The repair of the bridge at Neerharen would have been very hazardous given of the enemy’s ability to observe all movement in its vicinity from the high ground east of the Meuse River. Col Stokes concluded that he would have to install a bridge for his MSR either at Reckheim or further north. Col Stokes considered three possible plans of action:

– 1, the canal bridge at Reckheim and work north up the corridor
– 2, the canal bridge in the vicinity of Lanklaer and advance south to Maastricht
– 3, the canal bridge in the center of the corridor and work part of his Task Force north and part south.

Col Stokes chose the first alternative because he would have friendly troops in his rear instead of hostile forces in unknown strength; he could bring the small force up from Smeermaas to establish a bridgehead east of the canal for the crossing of the bulk of the infantry at Neerharen, and the enlarged force could make a bridgehead in the vicinity of Reckheim large enough for a Tank Battalion to maneuver in. The decision to employ tanks in attacking up the corridor was based on the following considerations:

– 1, tanks were available
– 2, the speedy accomplishment of the mission was essential
– 3, the enemy had had sufficient time to prepare hasty field positions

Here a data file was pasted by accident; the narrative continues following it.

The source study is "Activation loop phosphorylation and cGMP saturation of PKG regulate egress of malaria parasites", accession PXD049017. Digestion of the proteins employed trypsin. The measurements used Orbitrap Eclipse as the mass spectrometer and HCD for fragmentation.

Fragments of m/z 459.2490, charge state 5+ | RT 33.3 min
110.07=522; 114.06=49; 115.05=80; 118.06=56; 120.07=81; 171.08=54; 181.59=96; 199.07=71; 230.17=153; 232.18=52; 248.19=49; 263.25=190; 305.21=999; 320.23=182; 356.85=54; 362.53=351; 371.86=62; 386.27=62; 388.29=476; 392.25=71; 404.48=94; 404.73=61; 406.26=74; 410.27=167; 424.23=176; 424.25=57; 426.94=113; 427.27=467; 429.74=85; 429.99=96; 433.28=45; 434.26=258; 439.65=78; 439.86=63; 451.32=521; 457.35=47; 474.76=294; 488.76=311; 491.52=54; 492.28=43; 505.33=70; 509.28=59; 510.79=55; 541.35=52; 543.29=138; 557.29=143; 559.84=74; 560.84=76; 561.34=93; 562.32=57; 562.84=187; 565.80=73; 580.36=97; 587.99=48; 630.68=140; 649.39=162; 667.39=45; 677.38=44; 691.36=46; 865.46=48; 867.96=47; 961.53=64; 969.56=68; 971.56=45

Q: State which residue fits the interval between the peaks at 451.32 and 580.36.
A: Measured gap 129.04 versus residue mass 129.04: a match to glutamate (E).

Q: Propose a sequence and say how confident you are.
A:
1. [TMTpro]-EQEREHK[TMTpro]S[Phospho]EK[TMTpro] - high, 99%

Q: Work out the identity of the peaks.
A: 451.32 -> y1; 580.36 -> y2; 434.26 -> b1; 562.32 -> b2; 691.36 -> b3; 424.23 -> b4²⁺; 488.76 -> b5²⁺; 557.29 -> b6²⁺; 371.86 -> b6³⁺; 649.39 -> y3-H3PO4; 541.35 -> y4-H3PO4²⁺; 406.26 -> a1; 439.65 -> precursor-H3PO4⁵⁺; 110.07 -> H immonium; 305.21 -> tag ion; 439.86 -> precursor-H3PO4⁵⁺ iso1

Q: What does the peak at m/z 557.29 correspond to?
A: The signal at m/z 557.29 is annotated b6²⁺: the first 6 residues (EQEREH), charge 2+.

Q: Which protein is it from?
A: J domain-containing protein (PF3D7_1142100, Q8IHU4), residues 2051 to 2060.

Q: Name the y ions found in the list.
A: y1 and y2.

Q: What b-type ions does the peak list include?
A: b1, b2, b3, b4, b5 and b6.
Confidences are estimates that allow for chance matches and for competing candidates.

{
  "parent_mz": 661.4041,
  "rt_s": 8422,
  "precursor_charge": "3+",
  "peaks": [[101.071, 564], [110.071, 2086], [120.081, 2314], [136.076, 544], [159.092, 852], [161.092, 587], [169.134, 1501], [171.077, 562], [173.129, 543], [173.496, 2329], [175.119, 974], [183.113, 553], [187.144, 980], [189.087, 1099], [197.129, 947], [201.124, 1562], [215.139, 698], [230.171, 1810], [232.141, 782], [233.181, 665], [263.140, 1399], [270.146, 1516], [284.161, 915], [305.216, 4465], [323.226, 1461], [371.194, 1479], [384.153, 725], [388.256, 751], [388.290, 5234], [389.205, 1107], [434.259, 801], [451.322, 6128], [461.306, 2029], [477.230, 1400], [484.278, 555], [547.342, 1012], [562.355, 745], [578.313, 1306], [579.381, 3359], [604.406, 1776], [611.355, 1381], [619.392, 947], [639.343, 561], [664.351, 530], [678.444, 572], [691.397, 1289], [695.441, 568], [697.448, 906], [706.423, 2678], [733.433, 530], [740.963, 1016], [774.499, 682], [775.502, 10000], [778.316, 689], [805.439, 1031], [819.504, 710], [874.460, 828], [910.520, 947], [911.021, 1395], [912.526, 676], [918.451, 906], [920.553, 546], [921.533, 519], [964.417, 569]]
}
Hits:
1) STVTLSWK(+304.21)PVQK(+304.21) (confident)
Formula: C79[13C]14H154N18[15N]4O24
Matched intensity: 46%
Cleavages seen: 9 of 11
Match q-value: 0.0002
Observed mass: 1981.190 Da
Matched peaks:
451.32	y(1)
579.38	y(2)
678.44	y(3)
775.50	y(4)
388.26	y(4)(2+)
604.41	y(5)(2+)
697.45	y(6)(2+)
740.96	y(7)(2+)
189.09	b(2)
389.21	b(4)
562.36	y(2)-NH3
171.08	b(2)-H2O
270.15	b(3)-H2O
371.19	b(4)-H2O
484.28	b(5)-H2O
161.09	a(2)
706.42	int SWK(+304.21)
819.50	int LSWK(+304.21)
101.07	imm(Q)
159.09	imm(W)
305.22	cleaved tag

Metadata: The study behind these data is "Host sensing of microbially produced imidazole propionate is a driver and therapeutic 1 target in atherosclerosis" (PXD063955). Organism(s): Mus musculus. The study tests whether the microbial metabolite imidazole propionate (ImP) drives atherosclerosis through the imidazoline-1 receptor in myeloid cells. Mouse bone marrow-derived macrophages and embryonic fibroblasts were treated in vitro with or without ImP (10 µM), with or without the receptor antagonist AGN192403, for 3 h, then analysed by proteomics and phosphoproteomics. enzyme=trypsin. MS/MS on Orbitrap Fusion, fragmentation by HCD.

– 4, the enemy was believed to be holding the corridor in considerable strength because more than 500 troops had been reported to have crossed onto the corridor at Boorsheim on Sept 13 and about 500 SS troops or even more were reported to have recently reinforced the Meeswyck area.

No information on the presence of AT weapons was available, with the exception that recon had failed to disclose any enemy in the narrow part of the corridor at Smeermaas and for 1000 M north thereof. North of this point the enemy’s defenses were unknown except for dug-in machine-gun positions on the reverse slope of the east bank of the canal up to Lanklaer. Since the corridor varied from 30 to 250 M wide for another 2000 M, it was unwise to send any large tank force across the wooden bridge at Smeermaas. As a result of this decision, Col Stokes felt that there were two distinct phases to the reduction of the corridor:

– 1, the establishment of a bridgehead across Reckheim, which would have to be an infantry job primarily
– 2, the attack north of Lanklaer

The latter would have to move fast to prevent hostile reinforcements from coming onto the corridor, particularly at the narrow neck in the center; hence, it would have to be primarily a tank attack. Following this reasoning, the tanks taking part in the attack on Sept 16 and 17, were attached to the 99-IB (S); whereas on Sept 18, most of the 99-IB (S) (Able and Charlie Cos) were attached to the 3/66-AIR. As it turned out, this made little difference in the way in which the chain of command operated.